We kept on our journey. The cows retraced their steps, went back into the pasture (but still outside the wire), into our yard, back across the street into the other neighbors’ soybeans, all over the place. A few times they tried to get back in and rejoin the two steers who had not escaped. A steer got back under the fence and rejoined his brothers, but the 2 heifers were too big and just got shocked by the fence and got even madder than they already were.

After about 2 hours of this delightful adventure, our 2.5 year old was ready for lunch and a nap. I brought him in the house and started calling everyone I could think of on the phone. My first call was to my farm mentor, who tipped us from the point of “thinking about cows” to “getting cows” this year. He gave me some suggestions of what not to do, and said if they were still out the next day we’d have to find someone with a rodeo hobby to come out and rope them. I called our neighbor with horses to see if he knew any rodeo types, but he wasn’t home. After that I figured I’d better call Farmer Y, who rents our land, since the cows were out there stomping on his crop.

Farmer Y and his family kindly agreed to help. I called Mr. B., who was still out in the field with the cows, and let him know they were on the way. The cows were more tired now and were back in our pasture eating the nice long grass, but were still *outside* of their electric fence. Farmer Y, his dad, and his grandfather came over with two trucks and a rope. I was in the house getting the child to take a nap at this point. Once he was asleep I went out to see what was going on and if I could be of help. The cows were still out with Mr B, Farmer Y, and Farmer Y Senior herding them around. Grandpa was keeping his distance and just watching everything unfold. They’d made one unsuccessful attempt to corner the recalcitrant heifers back into the fence, but had failed.

I went back inside and got on the phone to see if I could find more help. I won’t mention all the people I talked to, but I was on hold for the Animal Control officer when the men came back in and said they had gotten the cows back in. The cows had been out for a little more than 4 hours.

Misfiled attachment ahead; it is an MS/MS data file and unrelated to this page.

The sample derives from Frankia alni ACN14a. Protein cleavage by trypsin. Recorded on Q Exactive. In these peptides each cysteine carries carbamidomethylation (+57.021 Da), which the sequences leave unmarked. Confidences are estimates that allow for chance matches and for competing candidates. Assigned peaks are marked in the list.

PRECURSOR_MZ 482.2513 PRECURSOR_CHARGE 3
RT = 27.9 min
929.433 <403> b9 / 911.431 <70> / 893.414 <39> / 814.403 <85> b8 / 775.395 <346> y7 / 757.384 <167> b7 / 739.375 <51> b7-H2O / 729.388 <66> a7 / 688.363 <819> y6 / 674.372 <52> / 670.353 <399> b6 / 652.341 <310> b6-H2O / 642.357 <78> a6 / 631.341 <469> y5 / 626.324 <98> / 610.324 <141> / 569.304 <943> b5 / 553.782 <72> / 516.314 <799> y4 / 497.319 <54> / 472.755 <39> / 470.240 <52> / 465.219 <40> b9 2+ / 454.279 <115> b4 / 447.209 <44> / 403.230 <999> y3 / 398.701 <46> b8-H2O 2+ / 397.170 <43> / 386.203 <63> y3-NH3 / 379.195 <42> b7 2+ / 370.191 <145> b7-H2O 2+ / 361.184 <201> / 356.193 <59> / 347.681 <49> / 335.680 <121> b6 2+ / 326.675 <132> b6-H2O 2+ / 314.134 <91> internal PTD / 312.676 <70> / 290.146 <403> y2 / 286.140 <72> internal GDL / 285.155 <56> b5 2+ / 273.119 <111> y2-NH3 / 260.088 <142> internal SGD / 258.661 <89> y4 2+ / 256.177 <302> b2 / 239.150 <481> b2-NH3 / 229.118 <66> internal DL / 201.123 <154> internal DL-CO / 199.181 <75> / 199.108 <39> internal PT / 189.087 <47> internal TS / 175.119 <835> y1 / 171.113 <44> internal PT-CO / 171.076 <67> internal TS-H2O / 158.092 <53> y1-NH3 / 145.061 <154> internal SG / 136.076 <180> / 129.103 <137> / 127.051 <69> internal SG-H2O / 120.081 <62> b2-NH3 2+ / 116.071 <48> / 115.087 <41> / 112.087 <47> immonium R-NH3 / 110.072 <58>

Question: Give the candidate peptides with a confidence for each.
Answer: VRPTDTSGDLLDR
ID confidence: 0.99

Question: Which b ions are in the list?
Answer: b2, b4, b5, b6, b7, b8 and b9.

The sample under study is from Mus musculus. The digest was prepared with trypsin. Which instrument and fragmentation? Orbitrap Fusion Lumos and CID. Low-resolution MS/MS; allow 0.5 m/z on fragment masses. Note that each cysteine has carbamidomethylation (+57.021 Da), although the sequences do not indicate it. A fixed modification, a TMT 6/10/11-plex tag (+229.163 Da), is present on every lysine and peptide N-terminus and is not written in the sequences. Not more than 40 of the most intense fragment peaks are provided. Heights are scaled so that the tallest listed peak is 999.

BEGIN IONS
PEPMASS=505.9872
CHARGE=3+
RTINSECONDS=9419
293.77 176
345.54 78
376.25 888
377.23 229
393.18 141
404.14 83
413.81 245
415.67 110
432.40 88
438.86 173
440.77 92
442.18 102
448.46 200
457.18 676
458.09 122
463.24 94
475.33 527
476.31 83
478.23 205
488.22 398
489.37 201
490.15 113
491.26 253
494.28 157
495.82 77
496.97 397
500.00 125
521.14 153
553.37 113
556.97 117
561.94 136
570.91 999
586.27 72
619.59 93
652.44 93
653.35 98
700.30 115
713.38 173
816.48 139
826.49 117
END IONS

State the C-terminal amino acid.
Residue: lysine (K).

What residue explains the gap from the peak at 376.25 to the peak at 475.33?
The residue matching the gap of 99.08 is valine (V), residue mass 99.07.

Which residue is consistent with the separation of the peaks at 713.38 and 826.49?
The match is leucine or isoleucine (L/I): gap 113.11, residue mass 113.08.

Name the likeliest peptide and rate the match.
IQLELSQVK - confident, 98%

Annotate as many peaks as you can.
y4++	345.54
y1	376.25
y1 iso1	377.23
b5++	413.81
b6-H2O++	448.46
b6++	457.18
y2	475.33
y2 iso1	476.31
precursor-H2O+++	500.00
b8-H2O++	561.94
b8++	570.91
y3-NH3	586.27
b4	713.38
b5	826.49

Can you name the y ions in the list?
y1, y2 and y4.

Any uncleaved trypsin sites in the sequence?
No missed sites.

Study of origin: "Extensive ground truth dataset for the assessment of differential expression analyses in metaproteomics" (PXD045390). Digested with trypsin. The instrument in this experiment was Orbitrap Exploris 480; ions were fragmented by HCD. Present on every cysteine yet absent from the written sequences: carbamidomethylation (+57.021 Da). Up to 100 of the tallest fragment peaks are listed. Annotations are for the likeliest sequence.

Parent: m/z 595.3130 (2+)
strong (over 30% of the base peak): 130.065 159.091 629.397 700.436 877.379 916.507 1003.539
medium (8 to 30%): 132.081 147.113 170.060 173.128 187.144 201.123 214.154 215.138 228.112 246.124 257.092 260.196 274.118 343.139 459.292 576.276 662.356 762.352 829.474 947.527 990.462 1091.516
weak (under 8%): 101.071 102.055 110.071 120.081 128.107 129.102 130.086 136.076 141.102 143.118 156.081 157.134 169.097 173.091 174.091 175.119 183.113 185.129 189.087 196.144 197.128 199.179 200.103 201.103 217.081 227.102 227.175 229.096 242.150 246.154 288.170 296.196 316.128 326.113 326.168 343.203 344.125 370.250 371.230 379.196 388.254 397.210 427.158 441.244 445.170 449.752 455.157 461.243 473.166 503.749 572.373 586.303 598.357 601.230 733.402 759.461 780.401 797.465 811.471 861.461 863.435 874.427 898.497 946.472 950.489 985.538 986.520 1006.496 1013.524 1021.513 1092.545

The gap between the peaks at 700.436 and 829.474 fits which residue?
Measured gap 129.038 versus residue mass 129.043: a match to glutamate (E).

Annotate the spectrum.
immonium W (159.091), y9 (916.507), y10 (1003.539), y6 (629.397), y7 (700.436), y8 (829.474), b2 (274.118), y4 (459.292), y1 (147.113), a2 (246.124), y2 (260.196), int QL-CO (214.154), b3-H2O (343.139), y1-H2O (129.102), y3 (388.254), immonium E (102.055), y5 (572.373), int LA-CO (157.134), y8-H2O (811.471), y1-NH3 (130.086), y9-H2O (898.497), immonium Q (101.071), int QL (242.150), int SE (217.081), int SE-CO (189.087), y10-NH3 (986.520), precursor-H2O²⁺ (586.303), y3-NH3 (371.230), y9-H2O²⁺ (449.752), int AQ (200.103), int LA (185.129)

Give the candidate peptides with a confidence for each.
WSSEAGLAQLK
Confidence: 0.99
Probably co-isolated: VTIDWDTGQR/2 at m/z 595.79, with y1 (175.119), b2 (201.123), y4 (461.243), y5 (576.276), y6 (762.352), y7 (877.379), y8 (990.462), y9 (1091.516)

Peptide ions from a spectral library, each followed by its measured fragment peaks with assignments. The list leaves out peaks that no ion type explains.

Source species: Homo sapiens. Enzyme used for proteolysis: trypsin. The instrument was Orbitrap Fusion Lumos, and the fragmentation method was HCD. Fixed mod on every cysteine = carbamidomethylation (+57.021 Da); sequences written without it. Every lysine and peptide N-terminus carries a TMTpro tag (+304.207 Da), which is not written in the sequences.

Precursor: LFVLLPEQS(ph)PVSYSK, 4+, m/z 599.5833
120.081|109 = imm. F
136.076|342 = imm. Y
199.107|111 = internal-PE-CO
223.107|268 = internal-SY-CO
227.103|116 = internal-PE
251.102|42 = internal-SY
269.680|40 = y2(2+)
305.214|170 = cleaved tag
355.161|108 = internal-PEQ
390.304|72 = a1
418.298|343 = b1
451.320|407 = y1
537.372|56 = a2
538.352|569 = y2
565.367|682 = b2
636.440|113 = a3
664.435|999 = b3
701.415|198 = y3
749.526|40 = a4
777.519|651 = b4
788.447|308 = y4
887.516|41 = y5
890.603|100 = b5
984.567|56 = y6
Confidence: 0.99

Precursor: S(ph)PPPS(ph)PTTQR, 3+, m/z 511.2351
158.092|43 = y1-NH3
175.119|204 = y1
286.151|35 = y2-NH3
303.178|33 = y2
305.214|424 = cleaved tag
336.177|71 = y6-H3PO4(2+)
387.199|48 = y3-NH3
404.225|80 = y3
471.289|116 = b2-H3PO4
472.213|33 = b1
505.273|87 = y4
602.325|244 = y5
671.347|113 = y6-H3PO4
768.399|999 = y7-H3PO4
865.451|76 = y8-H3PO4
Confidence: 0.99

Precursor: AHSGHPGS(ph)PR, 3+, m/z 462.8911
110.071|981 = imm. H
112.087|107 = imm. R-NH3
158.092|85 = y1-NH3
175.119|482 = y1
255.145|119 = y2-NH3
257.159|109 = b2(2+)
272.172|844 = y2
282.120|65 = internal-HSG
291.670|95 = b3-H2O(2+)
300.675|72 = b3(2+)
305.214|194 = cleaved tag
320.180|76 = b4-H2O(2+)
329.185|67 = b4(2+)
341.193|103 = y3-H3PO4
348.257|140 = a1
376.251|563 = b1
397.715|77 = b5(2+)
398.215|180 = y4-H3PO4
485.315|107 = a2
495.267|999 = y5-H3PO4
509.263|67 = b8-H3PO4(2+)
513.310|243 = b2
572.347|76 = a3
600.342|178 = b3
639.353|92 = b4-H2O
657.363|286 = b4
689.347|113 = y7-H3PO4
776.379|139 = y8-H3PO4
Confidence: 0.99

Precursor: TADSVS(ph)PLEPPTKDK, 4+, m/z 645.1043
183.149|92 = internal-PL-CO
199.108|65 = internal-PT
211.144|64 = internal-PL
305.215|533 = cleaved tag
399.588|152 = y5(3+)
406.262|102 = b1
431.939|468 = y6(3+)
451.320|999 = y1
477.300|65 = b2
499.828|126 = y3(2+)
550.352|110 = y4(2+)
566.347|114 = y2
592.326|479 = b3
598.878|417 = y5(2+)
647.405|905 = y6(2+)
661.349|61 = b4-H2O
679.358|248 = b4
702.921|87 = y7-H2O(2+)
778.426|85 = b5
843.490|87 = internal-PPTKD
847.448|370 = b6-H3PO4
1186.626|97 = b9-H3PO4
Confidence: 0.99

We had nice farmer chat and a drink out in the driveway afterwards, mostly about what a wet year this was. Grandpa said it wasn’t as bad as 1974, when he didn’t get his corn in until the end of June and then didn’t get anything for his effort. When talking to the three generations of family farmers, I noticed even more than usual what newcomers Mr. B. and I are to this area and to farming, and how different we are from the “normal” farmers in this area.

The cows are doing fine, and are staying in their fence, and are getting the hang of rotational grazing.  We are doing our best to befriend them so that if they ever escape again it will be easier.  Now that we’re not chasing them all over the county, the cattle are actually less work than chickens- they feed themselves!

Chicken Rescue Squad

The other day, several chickens were huddled in a corner of their pen. I don’t remember what the occasion was, whether it was raining, or if we were mowing, or what. Regardless, there were about three or four chickens packed into the corner between their house and the fence.

Dinner time was coming up, so I headed up to the house to start making dinner, and as I walked past the chickens’ area, I noticed three pullets pecking at something in the corner. It looked like there was some blood, so I rushed in to see what was going on.

The arrangement was like this: One araucana was laying down in the corner, apparently thinking that it was dead. A delaware was half-lying on top of it, with one of its feet caught in the fence, so its leg was stretched way out behind it. Three other pullets were busily attempting to help free the delaware from the fence. Their chosen method: amputation.

My investigation had stirred things up, so the pecking had stopped. I freed the delaware, and tried to pick her up, but she started pecking at me, so I put her down. I picked up the araucana and told her that she was still alive. She was pleased and ran off to join the flock.

The bloodied delaware had also tried to rejoin the flock, but one of the other pullets was chasing her around, trying to peck at her wound. So I had to be a chicken rescue squad to rescue the chicken from another chicken rescue squad.

Now the damaged delaware is isolated so she’ll have a chance to recover. She is quite dismayed at being separated from the rest of the chickens, and every evening at dusk she gets antsy, wanting to go get into the house with the rest of the pullets. And she’ll get her wish … in a week or so.